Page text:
Spoilers for any of my players reading this before our next session – they will encounter a potential ship-to-ship combat situation. Or did they think commandeering that mercenary ship was going to be easy?
During a May 15 Reddit AMA with Mike Mearls, lead designer of 5th edition Dungeons & Dragons at Wizards of the Coast, he mentioned how the D&D 5E initiative system bugged him and shared a house rule method he uses for his own games.
It’s no fluke that an enormous and continually-growing slate of streaming game play has emerged alongside 5th edition Dungeons & Dragons. When Greg Tito joined Wizards of the Coast’s marketing team a couple of years ago as communication manager, adding more streaming programming to their schedule was one of his goals to expand the audience for D&D.
You can’t throw a d20 in 2017 without hitting a space fantasy RPG. Tabletop gamers looking to combine swords and sorcery with science and starships can take their pick of several products hitting the market this year. Starfinder utilizes the Pathfinder engine to explore fantasy...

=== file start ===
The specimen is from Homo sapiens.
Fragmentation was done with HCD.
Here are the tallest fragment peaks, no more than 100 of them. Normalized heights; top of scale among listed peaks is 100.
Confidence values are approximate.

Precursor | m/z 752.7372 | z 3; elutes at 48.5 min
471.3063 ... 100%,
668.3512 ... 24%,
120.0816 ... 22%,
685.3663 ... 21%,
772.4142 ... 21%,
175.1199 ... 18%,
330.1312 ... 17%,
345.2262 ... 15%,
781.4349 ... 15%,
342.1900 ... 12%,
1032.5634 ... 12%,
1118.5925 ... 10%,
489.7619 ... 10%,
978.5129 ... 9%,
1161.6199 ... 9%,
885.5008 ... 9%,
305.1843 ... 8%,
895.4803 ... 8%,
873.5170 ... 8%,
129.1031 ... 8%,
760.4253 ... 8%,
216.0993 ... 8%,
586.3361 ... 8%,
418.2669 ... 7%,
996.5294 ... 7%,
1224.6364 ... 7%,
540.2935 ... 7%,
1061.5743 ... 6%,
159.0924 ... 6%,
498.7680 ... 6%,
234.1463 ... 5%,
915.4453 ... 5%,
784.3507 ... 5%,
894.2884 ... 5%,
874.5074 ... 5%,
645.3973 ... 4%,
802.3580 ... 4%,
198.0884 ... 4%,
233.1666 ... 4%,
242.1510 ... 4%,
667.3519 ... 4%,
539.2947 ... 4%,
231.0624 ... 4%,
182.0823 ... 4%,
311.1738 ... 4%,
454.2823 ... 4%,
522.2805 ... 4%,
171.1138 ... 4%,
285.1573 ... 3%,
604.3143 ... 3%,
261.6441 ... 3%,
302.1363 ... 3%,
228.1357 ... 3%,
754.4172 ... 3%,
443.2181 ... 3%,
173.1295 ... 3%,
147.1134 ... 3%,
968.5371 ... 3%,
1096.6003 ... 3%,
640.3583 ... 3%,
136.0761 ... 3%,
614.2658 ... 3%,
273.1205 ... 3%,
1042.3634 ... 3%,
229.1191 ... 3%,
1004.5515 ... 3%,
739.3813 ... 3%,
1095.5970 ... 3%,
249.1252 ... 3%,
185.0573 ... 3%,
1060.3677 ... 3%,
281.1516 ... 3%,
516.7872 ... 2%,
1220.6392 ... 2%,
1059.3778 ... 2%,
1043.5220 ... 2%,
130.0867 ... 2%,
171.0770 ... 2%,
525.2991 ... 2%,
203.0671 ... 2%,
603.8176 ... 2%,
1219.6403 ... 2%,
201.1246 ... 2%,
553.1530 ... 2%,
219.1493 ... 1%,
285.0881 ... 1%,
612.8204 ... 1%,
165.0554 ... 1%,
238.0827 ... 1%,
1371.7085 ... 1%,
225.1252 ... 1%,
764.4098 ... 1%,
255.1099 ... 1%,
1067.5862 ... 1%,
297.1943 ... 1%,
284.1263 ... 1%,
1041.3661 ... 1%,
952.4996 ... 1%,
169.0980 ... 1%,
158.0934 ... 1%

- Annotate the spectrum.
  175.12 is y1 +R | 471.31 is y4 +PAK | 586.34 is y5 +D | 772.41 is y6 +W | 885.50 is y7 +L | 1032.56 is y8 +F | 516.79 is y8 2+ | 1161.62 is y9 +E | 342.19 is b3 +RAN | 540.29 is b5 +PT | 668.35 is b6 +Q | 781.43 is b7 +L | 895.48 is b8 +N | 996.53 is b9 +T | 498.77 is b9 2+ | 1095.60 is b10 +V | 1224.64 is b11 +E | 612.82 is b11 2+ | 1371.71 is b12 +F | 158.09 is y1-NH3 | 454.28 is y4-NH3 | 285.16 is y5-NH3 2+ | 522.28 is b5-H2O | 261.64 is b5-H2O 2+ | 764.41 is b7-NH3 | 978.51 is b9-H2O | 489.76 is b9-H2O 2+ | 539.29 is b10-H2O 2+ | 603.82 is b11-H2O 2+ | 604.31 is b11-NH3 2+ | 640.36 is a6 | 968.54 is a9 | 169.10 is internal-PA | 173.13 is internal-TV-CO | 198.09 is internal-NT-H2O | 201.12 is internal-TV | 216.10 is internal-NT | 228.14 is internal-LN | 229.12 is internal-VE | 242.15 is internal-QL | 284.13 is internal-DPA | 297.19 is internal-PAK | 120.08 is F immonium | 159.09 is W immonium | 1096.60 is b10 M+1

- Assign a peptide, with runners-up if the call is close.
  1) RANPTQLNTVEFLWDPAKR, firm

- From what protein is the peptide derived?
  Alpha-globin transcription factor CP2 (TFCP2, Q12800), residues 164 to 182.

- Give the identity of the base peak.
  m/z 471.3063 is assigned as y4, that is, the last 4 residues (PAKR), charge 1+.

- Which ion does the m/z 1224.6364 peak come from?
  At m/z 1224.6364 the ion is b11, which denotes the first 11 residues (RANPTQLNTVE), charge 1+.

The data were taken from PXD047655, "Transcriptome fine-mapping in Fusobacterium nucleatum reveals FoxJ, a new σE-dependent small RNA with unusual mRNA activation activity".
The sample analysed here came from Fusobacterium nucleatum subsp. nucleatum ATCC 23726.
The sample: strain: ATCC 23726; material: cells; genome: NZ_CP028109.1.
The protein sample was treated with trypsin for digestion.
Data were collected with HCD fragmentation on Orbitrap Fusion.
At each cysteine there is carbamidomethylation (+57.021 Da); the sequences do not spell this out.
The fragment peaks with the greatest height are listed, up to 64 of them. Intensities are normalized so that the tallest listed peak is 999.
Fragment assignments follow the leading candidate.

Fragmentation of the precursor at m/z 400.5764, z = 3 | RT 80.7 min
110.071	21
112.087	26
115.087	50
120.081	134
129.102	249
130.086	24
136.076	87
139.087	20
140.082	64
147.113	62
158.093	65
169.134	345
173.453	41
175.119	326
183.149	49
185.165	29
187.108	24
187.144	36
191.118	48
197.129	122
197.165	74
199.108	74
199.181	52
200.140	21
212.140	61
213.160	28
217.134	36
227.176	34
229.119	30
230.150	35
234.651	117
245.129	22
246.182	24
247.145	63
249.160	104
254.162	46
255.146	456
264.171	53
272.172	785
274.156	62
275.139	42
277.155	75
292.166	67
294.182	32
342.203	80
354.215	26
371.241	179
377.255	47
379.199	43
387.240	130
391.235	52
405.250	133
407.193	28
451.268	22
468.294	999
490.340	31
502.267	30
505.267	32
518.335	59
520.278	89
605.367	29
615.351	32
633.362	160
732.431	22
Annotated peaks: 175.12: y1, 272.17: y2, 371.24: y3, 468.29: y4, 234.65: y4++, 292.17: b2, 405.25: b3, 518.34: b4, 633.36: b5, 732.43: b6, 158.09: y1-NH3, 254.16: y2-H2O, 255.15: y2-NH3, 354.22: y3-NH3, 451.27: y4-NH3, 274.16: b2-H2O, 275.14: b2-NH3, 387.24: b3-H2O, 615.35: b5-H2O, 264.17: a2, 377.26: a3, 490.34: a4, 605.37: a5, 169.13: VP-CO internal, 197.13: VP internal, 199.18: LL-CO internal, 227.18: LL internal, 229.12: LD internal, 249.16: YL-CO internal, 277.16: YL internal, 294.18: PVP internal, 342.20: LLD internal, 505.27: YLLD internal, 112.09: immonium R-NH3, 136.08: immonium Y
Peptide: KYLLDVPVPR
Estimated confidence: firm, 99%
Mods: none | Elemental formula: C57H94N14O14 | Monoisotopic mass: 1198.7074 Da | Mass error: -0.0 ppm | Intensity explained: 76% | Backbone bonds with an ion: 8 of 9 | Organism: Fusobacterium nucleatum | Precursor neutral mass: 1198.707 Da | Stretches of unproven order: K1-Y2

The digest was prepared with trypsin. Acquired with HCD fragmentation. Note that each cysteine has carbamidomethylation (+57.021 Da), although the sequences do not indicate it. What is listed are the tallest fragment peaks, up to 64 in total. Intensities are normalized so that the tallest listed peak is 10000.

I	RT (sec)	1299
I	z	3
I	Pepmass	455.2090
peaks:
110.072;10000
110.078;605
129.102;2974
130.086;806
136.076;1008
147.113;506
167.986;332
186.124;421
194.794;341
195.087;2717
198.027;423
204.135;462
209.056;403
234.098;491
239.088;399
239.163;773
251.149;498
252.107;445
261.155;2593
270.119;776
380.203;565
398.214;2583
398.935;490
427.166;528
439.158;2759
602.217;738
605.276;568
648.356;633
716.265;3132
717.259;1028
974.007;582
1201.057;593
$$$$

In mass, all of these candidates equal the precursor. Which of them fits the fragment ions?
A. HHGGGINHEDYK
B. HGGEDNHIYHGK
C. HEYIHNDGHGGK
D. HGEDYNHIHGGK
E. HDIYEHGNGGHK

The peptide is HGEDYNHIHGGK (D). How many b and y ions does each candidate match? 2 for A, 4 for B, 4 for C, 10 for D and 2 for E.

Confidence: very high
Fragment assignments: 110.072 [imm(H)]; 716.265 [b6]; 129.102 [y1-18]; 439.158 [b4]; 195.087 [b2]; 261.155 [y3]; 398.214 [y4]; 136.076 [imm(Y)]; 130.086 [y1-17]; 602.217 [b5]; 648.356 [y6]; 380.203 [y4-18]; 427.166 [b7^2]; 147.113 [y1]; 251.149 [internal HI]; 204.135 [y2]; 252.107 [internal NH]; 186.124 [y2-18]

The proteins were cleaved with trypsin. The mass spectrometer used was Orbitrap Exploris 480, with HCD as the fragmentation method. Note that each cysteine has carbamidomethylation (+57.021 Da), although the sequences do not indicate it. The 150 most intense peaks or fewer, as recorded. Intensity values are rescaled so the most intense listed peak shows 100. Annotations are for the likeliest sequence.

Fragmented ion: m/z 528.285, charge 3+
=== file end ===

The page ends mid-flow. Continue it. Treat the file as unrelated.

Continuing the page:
Tabletop roleplaying games afford players amazing opportunities. Through the characters and worlds we imagine at the gaming table, we create adventures and stories filled with heroism, villainy, danger, humor, drama, action and intrigue. Through game play we surprise ourselves through improvisation and collaboration, letting our shared stories twist and turn and carry us along. Through our characters’ actions, we affect the imaginary world and have an impact.
We invest something of ourselves into our characters. Players might portray characters who are exaggerated or ideal versions of themselves, or one aspect of themselves. Conversely, they can explore personalities, philosophies or lifestyles vastly different than their own. In a similar way, GMs create and run adventures that satisfy (sometimes intangible) goals and interests, populating the game environment with people, places and things – and monsters! – that appeal to those goals.